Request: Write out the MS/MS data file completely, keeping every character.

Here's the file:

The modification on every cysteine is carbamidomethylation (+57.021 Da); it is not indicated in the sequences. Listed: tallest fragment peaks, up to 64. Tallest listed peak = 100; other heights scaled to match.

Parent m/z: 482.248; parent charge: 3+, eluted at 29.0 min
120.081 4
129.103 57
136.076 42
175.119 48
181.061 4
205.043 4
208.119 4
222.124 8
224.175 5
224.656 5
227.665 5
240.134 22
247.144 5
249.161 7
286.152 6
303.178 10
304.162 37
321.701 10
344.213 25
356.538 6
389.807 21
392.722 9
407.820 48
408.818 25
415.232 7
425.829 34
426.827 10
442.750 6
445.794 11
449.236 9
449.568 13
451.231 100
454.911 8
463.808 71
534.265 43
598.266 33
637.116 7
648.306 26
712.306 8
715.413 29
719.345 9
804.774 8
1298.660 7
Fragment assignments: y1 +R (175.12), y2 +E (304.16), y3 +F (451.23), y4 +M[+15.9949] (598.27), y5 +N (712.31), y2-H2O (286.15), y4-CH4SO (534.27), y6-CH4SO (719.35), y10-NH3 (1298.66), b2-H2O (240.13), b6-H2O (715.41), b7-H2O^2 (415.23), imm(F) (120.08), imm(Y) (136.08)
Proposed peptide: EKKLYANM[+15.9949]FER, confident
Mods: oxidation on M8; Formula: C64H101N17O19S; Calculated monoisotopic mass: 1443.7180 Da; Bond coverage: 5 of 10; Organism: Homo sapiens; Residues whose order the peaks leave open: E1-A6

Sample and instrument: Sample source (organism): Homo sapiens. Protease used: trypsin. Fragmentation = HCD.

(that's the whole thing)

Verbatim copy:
The modification on every cysteine is carbamidomethylation (+57.021 Da); it is not indicated in the sequences. Listed: tallest fragment peaks, up to 64. Tallest listed peak = 100; other heights scaled to match.

Parent m/z: 482.248; parent charge: 3+, eluted at 29.0 min
120.081 4
129.103 57
136.076 42
175.119 48
181.061 4
205.043 4
208.119 4
222.124 8
224.175 5
224.656 5
227.665 5
240.134 22
247.144 5
249.161 7
286.152 6
303.178 10
304.162 37
321.701 10
344.213 25
356.538 6
389.807 21
392.722 9
407.820 48
408.818 25
415.232 7
425.829 34
426.827 10
442.750 6
445.794 11
449.236 9
449.568 13
451.231 100
454.911 8
463.808 71
534.265 43
598.266 33
637.116 7
648.306 26
712.306 8
715.413 29
719.345 9
804.774 8
1298.660 7
Fragment assignments: y1 +R (175.12), y2 +E (304.16), y3 +F (451.23), y4 +M[+15.9949] (598.27), y5 +N (712.31), y2-H2O (286.15), y4-CH4SO (534.27), y6-CH4SO (719.35), y10-NH3 (1298.66), b2-H2O (240.13), b6-H2O (715.41), b7-H2O^2 (415.23), imm(F) (120.08), imm(Y) (136.08)
Proposed peptide: EKKLYANM[+15.9949]FER, confident
Mods: oxidation on M8; Formula: C64H101N17O19S; Calculated monoisotopic mass: 1443.7180 Da; Bond coverage: 5 of 10; Organism: Homo sapiens; Residues whose order the peaks leave open: E1-A6

Sample and instrument: Sample source (organism): Homo sapiens. Protease used: trypsin. Fragmentation = HCD.